It is necessary,-at this stage, to deal with a point taken by Mr. Wikra-manayake. He submitted that the plaintiff-appellant had failed toraise an issue whether the defendant-respondent was a common carrier.Paragraph 3 of the plaint alleged both cumulatively and in the alter-native, that the defendant-respondent were clearing, shipping andlanding agents, warehousemen, common carriers, carriers by trade,bailees, and depositories. Issue 1 was framed with reference to paragraph3 of the plaint. Nevertheless, the parties appear to have fought thecase on the footing that the plaintiff’s allegation was tliat the defendantwas a common carrier and/or took custody of the goods on a contractfor fee or reward. The learned District Judge so set out the positionin the opening paragraph of his judgment. Where a party’s position hasbeen put fully before the Court and has been understood by the opposingparty and the Court, it does not follow that “if sufficient facts have beenproved entitling the appellant to succeed in a claim to be indemnified,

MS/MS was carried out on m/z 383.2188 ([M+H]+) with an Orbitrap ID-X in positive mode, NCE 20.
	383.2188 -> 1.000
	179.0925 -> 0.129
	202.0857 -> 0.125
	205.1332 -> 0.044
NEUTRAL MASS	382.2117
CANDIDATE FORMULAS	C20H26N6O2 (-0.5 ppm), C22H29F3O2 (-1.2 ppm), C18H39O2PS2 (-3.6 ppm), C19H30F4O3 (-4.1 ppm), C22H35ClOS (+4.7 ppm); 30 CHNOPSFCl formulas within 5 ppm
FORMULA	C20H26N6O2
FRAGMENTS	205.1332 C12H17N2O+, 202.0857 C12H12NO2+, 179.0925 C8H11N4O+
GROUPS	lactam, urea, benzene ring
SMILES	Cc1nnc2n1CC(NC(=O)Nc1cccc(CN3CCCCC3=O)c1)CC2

. he must be denied justice merely because his pleader has overstatedhis client’s case and the Judge framed an issue embodying that over-statement. ’’—vide Gratiaen J. in reliance of a dictum by Lord Atkinsonin 64 N. L. R. at page 59.
The learned District Judge has not answered the issue in regard todamages because it was not necessary for him to do so in view of hisanswers to the previous issues. The case must, therefore, now be sentback to the trial Court in order that the quantum of damage may beassessed. The trial Court may allow the parties to lead evidence on thismatter and thereafter assess the amount payable to the plaintiff-appellant.
We, accordingly, allow the appeal of the plaintiff-appellant and setaside the judgment of the learned District Judge. We further holdthat the plaintiff-appellant is entitled to payment of damages by thedefendant-respondent and we send the case back for assessment of thequantum of the said damages. The plaintiff-appellant is awardedcosts of appeal and of the proceedings already had in the trial Court.
MAURICE ROCHE LTD., Appellant, and PORT (CARGO) CORPORATION, COLOMBO, Respondent